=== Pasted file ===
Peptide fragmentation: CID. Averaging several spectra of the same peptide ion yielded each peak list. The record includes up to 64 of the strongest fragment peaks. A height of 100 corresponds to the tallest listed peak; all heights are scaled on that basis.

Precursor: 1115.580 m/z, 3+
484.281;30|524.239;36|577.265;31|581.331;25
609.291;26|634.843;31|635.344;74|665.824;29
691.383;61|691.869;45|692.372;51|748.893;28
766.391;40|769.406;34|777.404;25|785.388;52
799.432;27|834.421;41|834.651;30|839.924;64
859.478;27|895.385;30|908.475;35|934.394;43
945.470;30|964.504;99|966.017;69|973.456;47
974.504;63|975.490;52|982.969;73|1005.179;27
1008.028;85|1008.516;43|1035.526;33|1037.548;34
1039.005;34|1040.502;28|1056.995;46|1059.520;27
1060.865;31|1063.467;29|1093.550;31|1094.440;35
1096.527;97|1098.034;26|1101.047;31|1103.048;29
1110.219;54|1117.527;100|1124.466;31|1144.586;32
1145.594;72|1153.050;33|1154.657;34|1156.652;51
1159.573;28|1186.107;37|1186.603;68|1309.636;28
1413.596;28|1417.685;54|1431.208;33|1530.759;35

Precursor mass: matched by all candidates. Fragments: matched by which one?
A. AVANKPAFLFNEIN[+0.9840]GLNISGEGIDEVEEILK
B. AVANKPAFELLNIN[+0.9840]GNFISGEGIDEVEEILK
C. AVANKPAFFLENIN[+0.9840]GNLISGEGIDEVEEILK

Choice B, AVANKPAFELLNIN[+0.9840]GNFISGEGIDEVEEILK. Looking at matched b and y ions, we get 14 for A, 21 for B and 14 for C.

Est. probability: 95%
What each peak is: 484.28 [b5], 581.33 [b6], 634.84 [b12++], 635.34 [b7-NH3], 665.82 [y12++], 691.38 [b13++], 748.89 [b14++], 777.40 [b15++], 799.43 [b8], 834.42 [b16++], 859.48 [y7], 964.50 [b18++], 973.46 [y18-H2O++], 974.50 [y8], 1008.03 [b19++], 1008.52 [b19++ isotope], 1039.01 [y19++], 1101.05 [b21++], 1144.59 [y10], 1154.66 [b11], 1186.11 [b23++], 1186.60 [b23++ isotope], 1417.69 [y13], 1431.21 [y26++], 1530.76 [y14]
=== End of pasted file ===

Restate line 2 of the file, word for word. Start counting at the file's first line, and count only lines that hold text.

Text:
Precursor: 1115.580 m/z, 3+